March 31, 2017

First Circuit Denied New Trial Where Foreman Was Felon

John Austin

The First Circuit Court of Appeals denied plaintiffs’ request for a new trial where a juror had failed to notify the Court that he was a convicted felon, thereby disqualifying him for jury duty. In Faria v. Harleysville Worchester Ins. Co., Case No. 16-1060, plaintiffs lost a personal injury case against his insurance company. Following the verdict, counsel for plaintiffs discovered that the jury foreman was a convicted felon and was presently under probation.

In McDonough Power Equip., Inc. v. Greenwood, 464 U.S. 548, 556 (1984), the Supreme Court reversed the Tenth Circuit, holding that a party is not entitled to a new trial unless the juror's failure to disclose denied the other side its right to an impartial jury. But in so ruling, the Court announced “a binary test” that the filer of a new-trial motion based on juror dishonesty must satisfy: (1) “a party must first demonstrate that a juror failed to answer honestly a material question on voir dire,” and (2) the party must “then further show that a correct response would have provided a valid basis for a challenge for cause.” Id. at 556.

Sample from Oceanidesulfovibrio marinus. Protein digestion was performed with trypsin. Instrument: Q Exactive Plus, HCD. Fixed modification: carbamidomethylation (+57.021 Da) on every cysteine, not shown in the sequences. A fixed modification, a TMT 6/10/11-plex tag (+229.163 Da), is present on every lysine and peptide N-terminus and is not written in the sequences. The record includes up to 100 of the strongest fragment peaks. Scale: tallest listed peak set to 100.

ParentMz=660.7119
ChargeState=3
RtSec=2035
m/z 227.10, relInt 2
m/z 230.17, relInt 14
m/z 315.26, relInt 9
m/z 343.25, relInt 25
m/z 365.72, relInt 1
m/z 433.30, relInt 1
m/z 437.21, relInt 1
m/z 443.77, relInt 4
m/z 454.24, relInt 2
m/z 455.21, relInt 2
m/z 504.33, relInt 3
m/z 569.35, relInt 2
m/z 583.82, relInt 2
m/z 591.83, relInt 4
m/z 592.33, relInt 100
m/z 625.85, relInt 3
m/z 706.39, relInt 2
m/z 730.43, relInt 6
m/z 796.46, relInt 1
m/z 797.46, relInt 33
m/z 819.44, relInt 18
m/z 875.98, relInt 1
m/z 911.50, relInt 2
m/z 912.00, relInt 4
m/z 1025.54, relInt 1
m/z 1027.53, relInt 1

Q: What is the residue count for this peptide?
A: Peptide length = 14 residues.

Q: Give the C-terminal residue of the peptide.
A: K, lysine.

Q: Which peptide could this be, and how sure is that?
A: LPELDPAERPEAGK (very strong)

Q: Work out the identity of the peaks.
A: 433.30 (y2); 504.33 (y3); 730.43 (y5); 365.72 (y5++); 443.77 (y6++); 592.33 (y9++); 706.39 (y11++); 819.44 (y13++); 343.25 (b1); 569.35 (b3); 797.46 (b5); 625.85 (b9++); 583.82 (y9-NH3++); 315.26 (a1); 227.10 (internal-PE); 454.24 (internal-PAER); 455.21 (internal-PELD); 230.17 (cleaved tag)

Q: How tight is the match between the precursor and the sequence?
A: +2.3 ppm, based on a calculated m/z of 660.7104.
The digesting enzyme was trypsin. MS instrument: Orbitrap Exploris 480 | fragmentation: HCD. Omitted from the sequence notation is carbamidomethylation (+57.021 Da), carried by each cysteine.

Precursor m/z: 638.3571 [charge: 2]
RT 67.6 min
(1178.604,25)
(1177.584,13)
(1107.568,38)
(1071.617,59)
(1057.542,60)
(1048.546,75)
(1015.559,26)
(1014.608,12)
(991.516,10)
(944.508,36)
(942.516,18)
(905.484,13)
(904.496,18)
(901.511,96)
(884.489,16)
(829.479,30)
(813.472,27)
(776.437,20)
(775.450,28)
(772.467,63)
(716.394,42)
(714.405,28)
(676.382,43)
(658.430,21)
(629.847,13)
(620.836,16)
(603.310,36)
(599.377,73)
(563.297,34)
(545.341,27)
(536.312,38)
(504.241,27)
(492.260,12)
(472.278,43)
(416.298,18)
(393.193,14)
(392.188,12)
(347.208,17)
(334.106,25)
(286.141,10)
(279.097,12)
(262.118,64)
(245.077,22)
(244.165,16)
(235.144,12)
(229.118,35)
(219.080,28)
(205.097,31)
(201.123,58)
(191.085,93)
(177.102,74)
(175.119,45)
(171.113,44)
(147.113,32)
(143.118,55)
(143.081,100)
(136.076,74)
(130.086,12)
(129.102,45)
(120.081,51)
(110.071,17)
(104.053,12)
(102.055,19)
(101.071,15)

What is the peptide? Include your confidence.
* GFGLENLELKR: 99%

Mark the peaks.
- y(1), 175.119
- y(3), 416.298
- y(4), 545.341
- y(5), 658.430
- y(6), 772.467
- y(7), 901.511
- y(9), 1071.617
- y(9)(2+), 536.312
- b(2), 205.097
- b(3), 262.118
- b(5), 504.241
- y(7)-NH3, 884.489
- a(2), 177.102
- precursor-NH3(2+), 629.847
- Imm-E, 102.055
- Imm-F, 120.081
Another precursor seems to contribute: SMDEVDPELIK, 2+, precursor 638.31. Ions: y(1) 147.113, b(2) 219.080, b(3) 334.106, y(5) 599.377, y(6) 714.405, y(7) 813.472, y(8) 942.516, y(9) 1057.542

In this case, the First Circuit agreed with the district court that the foreman had not answered the voir dire questions dishonestly and was, instead, honestly mistaken. More importantly, the court held that the plaintiffs could not show a particular bias of the foreman and how that bias prejudiced the plaintiffs. Mere speculation is not enough. The First Circuit ends the opinion with some sage advice:

In closing, it is worth remembering the Supreme Court's cautionary note in McDonough. Litigants are not guaranteed a perfect trial, McDonough, 464 U.S. at 553 (noting that “[a litigant] is entitled to a fair trial but not a perfect one”), and we do not reverse for every error that arises, id. (“We have also come a long way from the time when all trial error was presumed prejudicial and reviewing courts were considered ‘citadels of technicality,”’ and “[t]he harmless error rules adopted by this Court and Congress embody the principle that courts should exercise judgment in preference to the automatic reversal for ‘error’ and ignore errors that do not affect the essential fairness of the trial.”).

John Austin

Principal at John Austin Law Firm in Raleigh, North Carolina.